I’m making Christmas desserts today and tomorrow we’re taking them around to a lovely friend who has invited us for Christmas. It’s pretty nice being invited places for Christmas and I love making desserts. The last couple of days I’ve been in my happy place, in the kitchen, testing new recipes to share with friends while I alternate my music between my Christmas playlist and Double J. Really, is there a better way to spend time?

The first time I was in charge of Christmas dessert was at the mister’s mother’s house. ‘Can I do anything to help?’ I asked, expecting to grate carrots and peel potatoes. ‘Oh,’ she said, ‘Perhaps you could do this,’ and handed me a recipe for Bombe Alaska. Fark. It worked a treat, but I’m not doing it this year. I’ve probably got the ingredients for it – I think I’ve bought the ingredients for about twelve different things, plus extras because you never really know whether Spinneys is going to have cream so you have to buy extras when you see it. I’ve had a bit of trouble with my egg whites the last couple of days, and I thought I’d have masses of yolks leftover but I curdled the custard I was using as a base for the ice cream so that sorted that.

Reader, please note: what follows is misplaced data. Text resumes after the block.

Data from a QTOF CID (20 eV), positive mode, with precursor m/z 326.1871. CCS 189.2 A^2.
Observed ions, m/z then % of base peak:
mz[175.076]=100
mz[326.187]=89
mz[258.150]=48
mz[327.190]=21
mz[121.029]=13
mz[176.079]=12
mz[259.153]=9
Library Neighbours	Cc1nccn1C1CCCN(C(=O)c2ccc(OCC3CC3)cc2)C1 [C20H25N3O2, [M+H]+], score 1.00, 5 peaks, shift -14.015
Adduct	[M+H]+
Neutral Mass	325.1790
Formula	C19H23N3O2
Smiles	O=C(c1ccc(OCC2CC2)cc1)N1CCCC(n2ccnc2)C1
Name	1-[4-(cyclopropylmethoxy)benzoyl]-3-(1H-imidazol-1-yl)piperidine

This is all a bit rambly, isn’t it? And you probably don’t have time to be reading blog posts. You’ve got ribbons to tangle, champagne to pop, tears to dry, memories to sift through. I don’t know, I started out trying to say something, but I haven’t got there. Some of my close friends are having a rough time of it at the moment, and I wanted to try and write something useful. Something that said, ‘Hang in there, it will be okay.’ But life is complex, isn’t it, and some years Christmas is fantastic and some years less so.

Well, since we’ve already popped the champagne up there in that last paragraph, let’s raise a glass and toast. To the people we love and the people who love us.

Happy Christmas, my friends.

PS Sorry for the typos, I’ve had to type in a rush and I don’t have time to go back because I have to make an uncurdled custard now. Also sorry for the quality of the photograph. I suggested getting my real camera and tripod out, but the Floppy Adolescent would only agree to a selfie taken on my phone.